Instead of frontlining Napoleon and Josephine, Scott underutilized Kirby. Rather than jump from beheading to battle to banishment, Scott trudges through European politics, dragging a movie supposedly uninhibited by historical minutiae down into the mud of foreign dignitaries and ballrooms. Many scenes feature neither Kirby or Phoenix, a baffling decision in a film titled with what its focus should be. There are long scenes of European men discussing political alliances or betrayals, and yet these conversations are frequently rendered meaningless by the time jumps Scott employs to cover more of Napoleon’s reign. The world of “Napoleon” feels vast and lived in, but Scott offers mere glimpses into it, creating a frustrating lack of investment into anything beyond the battlefield.

At the end of the day, the battlefield is the primary star of “Napoleon.” Scott features no fewer than six major battles from Napoleon’s military career. These sequences are massive in scope, with hundreds of extras and countless cannonballs careening across the screen. However, the orchestration of the battlefield is more apparent than the feeling of it. There is nothing to root for in these fights. Without a deep understanding of the importance of each skirmish to Napoleon’s narrative arc, there’s a clinical distance to every battle, no matter how much smoke the muskets fire or how many flags are triumphantly flown.

Generally, Napoleon’s story is given too little in a movie that’s too long. Scott crams so much into his film, but the filling morsels –– Kirby’s Josephine, Phoenix’s brilliant dynamic with her –– are diluted by fleeting moments. There isn’t enough time for anything in a film that covers 30 years. 

The first time Phoenix opens his mouth, an American accent comes out. That bold choice represents the whole of “Napoleon”: a big Hollywood production that stands by its big Hollywood decisions. It’s not an exercise in French history, but neither is it a flawed romance, and it only scratches the surface of being a movie star showcase for Phoenix. Napoleon aimed for world conquest and ended in exile. “Napoleon” wanted to create a world but wound up an exercise in excess.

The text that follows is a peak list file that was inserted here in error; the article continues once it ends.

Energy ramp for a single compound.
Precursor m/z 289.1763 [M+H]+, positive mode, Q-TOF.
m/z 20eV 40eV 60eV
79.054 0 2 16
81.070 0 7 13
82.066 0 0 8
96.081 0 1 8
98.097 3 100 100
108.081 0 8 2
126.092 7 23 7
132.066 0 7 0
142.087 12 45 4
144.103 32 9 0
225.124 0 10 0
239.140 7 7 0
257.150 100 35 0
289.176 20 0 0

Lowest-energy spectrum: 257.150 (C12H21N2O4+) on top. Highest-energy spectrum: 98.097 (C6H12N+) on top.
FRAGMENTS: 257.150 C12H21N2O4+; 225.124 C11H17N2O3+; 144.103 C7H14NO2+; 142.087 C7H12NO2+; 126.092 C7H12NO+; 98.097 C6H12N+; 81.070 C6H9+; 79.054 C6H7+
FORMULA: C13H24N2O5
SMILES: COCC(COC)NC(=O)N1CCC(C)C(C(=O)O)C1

Rating: 2.5/5 Yosefs

Kaitlyn Close

 

 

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About the Contributors
Pruett Norris, Multimedia Editor
Pruett Norris (he/him) is a senior double majoring in English with a concentration in Film Studies and Electronic Media/Broadcasting. This is his second year with The Appalachian.
Rian Hughes, Associate Graphics Editor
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Comments (2)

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  • L

    LivNov 28, 2023 at 10:53 am

    I kinda liked this movie and then I read this and said “ actually yeah that movie sucked! Vanessa Kirby is hot though.”

    Reply
  • F

    Funny BunnyNov 28, 2023 at 10:45 am

    Agreed. An appropriate amount of Yosefs you have given. Lots of money went into this and nothing memorable came out 🙁

    Reply